Also, smoking is not against our religion. It’s more of a cultural trend now in pakistan. I don’t see it as a part of hypocrisy.Recommend

  • Sharjeel

    It is the Hypocrisy within each one of us… We don’t obey our Creator but our Desires!! What we feel good we offer it leaving apart the other Guidelines.
    Allah says;

    O believers enter into Islam COMPLETELY and do not follow the footsteps of Shaitan, surely he is your clear-cut enemy. (2:208)Recommend

  • OM

    How true … and the ones who question it are probably the ones who scramble to share scarves and stop blowing smoke circles. Recommend

  • Hajra Noreen

    gasp there is certainly more to life than being bothered about “oh-look-she-covered-her-head-now”. I hope you find a better argument and theme to discuss ! All the best !Recommend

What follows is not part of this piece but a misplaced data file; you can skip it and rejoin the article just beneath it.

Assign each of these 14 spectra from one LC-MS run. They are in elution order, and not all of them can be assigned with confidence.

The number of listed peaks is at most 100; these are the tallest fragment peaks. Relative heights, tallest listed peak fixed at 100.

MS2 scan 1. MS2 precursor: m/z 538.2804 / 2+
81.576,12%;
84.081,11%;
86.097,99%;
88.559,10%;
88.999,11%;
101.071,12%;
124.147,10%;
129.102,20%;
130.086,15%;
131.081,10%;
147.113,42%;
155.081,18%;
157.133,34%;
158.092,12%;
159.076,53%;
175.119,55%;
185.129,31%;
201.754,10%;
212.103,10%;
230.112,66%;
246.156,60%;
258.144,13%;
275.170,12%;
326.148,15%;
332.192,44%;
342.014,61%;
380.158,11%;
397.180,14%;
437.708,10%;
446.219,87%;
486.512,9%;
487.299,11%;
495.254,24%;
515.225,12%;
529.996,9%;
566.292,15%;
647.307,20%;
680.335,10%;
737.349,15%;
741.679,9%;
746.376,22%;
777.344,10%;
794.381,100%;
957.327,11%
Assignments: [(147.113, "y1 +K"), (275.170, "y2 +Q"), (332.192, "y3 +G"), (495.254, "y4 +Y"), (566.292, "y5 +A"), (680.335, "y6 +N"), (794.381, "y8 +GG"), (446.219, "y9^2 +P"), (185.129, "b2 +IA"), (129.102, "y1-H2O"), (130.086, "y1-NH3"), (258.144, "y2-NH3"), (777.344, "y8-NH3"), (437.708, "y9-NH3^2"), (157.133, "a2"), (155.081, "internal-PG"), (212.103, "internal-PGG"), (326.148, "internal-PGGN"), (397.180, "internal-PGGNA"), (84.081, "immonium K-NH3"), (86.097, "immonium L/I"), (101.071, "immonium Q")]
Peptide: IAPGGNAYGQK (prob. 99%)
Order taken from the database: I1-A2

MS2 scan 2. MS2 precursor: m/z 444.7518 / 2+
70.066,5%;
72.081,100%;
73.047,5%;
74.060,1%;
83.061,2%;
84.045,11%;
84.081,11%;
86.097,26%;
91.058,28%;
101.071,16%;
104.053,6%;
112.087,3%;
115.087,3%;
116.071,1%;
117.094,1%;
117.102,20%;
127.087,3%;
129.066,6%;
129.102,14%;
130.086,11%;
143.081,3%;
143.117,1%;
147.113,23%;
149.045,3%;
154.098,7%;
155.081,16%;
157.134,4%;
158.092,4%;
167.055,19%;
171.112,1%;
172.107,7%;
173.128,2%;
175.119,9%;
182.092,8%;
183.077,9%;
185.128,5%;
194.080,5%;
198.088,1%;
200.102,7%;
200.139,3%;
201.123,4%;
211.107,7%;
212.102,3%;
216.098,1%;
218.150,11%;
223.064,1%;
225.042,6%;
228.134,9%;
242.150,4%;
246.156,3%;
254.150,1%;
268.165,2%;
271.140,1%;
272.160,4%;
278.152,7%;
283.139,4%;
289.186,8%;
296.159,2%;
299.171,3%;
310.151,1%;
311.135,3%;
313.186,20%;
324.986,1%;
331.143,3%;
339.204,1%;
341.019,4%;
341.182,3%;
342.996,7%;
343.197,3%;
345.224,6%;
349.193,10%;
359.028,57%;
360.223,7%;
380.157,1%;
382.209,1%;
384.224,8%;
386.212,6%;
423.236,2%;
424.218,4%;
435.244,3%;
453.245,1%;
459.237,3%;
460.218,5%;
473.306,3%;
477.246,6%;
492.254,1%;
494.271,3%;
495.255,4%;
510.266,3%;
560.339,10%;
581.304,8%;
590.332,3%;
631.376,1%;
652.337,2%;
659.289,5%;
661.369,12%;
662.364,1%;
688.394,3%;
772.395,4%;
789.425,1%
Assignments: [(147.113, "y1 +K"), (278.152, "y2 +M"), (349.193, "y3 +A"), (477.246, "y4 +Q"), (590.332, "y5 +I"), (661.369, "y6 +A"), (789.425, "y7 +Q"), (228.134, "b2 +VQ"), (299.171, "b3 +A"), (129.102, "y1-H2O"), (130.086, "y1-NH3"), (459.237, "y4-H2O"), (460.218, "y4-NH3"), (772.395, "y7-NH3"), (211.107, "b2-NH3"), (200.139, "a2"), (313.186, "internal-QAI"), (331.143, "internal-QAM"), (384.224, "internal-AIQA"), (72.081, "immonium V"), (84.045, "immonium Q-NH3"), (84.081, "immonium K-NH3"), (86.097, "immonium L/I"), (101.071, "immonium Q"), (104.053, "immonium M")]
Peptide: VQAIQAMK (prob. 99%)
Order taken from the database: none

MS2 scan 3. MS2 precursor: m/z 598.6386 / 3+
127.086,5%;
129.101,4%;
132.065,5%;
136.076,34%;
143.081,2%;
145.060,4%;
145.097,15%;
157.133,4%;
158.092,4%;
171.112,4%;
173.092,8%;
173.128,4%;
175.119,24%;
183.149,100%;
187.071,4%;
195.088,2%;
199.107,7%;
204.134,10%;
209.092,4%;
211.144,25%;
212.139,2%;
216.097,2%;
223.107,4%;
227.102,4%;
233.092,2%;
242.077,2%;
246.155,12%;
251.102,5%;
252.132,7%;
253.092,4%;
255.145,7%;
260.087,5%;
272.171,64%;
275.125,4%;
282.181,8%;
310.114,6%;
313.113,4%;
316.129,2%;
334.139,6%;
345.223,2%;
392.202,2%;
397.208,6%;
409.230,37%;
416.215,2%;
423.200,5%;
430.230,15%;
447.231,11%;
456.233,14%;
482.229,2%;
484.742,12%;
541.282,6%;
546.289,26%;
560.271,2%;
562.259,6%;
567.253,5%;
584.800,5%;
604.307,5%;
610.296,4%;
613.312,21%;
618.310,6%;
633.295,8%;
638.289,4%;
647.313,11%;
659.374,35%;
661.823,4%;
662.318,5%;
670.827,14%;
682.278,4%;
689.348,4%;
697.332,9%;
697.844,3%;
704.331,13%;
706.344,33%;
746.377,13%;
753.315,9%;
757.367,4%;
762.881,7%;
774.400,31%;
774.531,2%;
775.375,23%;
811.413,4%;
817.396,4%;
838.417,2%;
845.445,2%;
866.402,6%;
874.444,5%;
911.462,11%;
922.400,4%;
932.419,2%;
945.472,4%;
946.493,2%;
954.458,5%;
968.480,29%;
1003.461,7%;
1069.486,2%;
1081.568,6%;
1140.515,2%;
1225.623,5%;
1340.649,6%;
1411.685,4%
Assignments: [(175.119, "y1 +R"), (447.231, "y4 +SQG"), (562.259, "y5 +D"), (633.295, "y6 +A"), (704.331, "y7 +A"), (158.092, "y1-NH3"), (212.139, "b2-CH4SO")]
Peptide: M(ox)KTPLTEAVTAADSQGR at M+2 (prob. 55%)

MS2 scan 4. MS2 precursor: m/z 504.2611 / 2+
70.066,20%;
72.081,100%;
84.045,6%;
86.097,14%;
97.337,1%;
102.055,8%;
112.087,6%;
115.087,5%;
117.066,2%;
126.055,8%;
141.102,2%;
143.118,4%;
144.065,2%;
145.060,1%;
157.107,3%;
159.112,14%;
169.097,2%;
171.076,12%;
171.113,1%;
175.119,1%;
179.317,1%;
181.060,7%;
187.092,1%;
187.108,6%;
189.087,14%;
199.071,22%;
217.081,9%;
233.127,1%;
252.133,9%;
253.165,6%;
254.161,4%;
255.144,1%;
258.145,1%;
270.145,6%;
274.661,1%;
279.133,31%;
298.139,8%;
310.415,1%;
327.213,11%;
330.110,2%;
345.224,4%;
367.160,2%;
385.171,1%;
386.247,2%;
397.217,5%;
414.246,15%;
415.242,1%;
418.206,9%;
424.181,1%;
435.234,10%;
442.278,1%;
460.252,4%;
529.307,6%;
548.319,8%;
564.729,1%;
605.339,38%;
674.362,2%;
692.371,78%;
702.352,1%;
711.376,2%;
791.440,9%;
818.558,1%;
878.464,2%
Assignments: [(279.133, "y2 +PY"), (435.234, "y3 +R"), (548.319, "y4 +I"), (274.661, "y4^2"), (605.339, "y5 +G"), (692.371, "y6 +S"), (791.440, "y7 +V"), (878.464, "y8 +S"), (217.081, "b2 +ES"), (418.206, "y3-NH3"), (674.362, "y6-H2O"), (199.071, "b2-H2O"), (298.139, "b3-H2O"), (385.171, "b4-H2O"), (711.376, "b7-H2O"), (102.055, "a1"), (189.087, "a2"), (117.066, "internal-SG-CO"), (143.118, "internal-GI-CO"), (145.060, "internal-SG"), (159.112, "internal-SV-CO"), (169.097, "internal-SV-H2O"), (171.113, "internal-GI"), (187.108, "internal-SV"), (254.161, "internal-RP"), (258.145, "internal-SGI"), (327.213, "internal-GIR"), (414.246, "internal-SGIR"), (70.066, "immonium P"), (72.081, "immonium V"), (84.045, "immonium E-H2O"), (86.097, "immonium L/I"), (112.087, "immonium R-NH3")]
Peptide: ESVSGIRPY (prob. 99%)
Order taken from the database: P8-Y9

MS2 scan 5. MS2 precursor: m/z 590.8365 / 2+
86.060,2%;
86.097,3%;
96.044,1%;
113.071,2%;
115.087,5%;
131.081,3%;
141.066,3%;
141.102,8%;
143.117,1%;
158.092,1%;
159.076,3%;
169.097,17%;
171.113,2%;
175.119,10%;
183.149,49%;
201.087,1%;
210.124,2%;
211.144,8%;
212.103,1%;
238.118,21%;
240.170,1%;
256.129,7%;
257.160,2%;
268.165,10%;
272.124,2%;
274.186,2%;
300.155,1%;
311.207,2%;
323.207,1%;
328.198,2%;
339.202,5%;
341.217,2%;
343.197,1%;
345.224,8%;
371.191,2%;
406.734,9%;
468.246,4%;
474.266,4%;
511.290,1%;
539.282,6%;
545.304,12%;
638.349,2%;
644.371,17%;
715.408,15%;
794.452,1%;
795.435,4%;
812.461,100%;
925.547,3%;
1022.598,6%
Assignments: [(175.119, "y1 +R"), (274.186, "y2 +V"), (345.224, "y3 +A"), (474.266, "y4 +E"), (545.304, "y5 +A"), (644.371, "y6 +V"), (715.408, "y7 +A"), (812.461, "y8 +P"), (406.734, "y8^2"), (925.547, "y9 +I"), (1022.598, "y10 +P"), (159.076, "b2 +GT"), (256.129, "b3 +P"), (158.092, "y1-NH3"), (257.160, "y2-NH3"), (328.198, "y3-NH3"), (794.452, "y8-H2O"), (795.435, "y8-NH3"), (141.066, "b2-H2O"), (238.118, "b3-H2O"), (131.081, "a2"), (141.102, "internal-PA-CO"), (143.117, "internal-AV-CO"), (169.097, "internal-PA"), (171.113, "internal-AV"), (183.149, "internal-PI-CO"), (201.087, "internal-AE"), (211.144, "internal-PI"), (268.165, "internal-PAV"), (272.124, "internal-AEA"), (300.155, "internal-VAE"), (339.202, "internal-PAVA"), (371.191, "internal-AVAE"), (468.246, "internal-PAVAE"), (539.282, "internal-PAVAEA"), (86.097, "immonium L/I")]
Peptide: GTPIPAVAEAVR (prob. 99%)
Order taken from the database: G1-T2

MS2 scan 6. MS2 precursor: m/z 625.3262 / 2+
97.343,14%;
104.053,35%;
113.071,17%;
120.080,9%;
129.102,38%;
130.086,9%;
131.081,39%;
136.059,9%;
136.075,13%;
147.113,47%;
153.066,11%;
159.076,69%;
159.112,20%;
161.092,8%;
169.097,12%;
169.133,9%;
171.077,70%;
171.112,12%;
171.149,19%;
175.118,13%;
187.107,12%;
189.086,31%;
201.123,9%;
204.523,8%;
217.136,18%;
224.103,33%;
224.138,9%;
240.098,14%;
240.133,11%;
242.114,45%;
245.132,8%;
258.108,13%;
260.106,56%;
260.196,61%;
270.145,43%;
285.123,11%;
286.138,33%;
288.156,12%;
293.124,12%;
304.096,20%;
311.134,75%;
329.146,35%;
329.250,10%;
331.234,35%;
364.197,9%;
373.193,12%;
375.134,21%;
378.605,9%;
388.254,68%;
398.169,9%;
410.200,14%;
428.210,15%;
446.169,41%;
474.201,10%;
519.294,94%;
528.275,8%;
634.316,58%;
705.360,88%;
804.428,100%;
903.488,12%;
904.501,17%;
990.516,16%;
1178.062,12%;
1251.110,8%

• Baba Ji

    At least there is an effort and realization which will bear fruit one day … I appreciate all those who at least show there respect at Azaan … better than what the author wants everyone to be !!!
    deen aur duniya saath saath !!!Recommend

  • Schaad

    What a waste of time. Saying Allah Hafiz instead of Khuda Hafiz is a personal matter, the problem is the interference of the State in such matters. Please don’t draw wrong conclusions from NFP’s articles. And respect for others feeling is still welcome by liberals what is unwelcome is forcing it on people..Recommend

  • Ozymandias

    You don’t mean Ali Zafar. I think you mean Ali Azmat.Recommend

  • Naveed Zaidi